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HIV Infection Up 87% Among Black And Latino Gay and Bisexual Youth


Thirty years after the first reported case of HIV, the overall number of new diagnoses continues to fall in the U.S. Among the general population, HIV infection is down by 20 percent. But for two demographics, the threat of HIV is still on the rise. 

The Centers for Disease Control and Prevention released a new report that shows a nearly 87 percent increase in the number of new HIV infections between 2005 and 2014 among Black and Latino gay and bisexual males, ages 13-24. 

Dr. Eugene McCray, director of the CDC’s Division of HIV/AIDS Prevention, said that there is a high prevalence of HIV in the African-American gay and bisexual community. Part of the problem, he said, is the low adherence to condom use. However, an even bigger problem is the low rate of HIV testing that occurs within this group.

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Among the estimated 1.2 million people living with HIV in the U.S., almost one out of eight (12.8 percent) are unaware of their diagnosis. But among young, Black, gay and bisexual men, almost one out of three living with HIV do not know their status.

Black and Latino transgender women also represent a group that is greatly at-risk for HIV. A CDC report released in December 2014 states that an estimated 27 percent of transgender women are HIV positive and an estimated 90 percent of newly diagnosed trans women were Black or Latino.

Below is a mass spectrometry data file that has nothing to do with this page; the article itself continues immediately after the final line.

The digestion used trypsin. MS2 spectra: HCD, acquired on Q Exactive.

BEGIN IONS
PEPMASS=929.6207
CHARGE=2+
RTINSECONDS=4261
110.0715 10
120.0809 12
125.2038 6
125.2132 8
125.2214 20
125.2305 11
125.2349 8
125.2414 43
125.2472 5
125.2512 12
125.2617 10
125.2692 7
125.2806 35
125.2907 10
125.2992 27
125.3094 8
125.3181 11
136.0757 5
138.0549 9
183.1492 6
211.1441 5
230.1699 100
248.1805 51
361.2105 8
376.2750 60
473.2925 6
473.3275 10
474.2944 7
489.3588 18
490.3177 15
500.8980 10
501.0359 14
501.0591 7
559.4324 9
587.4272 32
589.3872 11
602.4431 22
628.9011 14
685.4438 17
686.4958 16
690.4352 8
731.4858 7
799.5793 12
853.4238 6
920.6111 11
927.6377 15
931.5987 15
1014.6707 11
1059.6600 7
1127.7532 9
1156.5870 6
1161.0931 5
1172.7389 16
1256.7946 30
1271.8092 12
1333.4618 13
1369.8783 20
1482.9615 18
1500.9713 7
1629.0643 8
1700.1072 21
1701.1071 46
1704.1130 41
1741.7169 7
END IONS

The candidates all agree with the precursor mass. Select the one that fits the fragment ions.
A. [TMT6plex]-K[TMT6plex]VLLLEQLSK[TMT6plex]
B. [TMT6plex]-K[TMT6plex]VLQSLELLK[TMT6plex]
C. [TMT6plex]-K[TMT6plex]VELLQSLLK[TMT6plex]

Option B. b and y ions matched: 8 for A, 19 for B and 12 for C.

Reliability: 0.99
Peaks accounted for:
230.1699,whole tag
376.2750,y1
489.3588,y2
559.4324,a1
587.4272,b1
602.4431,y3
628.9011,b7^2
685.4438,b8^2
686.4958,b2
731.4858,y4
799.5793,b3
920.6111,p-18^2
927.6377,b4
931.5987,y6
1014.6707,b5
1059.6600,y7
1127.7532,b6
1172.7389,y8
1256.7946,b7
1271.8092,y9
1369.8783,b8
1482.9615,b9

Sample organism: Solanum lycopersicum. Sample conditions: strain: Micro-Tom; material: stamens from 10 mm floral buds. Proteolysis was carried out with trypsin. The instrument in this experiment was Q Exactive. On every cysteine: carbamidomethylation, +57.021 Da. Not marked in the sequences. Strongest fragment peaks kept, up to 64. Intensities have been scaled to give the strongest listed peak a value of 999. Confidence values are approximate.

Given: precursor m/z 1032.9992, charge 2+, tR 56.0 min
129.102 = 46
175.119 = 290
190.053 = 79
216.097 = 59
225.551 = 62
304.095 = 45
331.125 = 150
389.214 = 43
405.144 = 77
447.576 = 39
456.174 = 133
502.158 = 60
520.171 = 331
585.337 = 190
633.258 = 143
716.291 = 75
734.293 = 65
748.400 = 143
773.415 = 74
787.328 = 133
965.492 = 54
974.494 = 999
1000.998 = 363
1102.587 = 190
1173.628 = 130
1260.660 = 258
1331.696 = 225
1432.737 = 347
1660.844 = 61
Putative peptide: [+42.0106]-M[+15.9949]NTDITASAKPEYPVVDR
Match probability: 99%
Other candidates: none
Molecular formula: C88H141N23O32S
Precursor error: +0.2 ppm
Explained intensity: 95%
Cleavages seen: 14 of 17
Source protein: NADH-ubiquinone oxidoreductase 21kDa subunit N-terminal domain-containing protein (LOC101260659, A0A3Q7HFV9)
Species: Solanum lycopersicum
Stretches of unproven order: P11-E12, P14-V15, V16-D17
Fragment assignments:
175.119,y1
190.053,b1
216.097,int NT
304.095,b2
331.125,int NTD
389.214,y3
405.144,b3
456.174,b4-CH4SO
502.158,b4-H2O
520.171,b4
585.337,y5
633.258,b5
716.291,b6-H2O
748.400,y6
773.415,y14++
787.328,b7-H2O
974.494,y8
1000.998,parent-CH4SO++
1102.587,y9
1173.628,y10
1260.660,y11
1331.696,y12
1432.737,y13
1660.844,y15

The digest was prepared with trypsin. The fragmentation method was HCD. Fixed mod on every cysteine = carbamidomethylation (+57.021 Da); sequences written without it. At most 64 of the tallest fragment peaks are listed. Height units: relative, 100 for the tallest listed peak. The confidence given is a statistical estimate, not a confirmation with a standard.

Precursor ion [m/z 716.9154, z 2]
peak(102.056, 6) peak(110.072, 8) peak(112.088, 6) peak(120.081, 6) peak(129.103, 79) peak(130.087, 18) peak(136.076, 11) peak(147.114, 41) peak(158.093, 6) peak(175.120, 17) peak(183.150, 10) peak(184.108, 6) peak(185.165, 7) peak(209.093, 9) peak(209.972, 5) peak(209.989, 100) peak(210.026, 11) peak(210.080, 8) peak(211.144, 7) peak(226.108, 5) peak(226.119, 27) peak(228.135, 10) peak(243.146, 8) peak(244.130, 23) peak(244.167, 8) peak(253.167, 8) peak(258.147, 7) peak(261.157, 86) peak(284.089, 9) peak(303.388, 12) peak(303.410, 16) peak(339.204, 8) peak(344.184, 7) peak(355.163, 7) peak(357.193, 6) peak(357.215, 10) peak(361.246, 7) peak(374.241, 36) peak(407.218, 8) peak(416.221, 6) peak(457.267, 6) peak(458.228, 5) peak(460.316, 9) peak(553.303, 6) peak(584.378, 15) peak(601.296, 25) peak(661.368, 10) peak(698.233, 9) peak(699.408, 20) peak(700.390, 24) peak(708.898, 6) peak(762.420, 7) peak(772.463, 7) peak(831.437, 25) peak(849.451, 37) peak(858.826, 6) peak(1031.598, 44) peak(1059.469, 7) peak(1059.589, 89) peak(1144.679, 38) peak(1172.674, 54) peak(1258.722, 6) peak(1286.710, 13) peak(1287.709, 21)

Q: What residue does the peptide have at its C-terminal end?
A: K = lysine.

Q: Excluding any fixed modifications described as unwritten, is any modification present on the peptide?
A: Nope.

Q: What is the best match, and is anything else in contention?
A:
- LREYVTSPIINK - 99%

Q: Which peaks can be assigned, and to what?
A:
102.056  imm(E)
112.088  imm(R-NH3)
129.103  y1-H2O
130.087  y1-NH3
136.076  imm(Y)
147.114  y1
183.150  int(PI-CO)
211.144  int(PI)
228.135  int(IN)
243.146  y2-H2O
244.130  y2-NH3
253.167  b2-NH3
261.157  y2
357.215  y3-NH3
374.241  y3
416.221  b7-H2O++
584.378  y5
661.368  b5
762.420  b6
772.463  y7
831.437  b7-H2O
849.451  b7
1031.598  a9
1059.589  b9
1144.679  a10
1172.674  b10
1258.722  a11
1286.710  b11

Although Black and Latino gay and bisexual men and transgender women are different groups, the reasons for their increased risk for HIV are similar. According to the CDC, some of the factors that lend to increased risk are drug and alcohol abuse, homophobia and transphobia, lack of familial support, violence, stigma, discrimination, lack of access to health care, and negative health care encounters.

This week, HIV prevention leaders from across the country are meeting at the CDC’s National HIV Prevention Conference in Atlanta. Among the top concerns being discussed at the conference is how to target these at-risk populations, provide quality health care and counter the disparity of risk for Black and Latino gay and bisexual men and transgender women.

Overall, HIV infection among Black and Latino gay and bisexual men has increased by about 22 percent over the past decade, but has been leveling off since 2010. In the same period, HIV infection has decreased 35 percent among heterosexuals, 22 percent among all African-Americans, and 63 percent among intravenous drug users. HIV infection has decreased by nearly half among African American women.

For more information on the CDC report, visit here.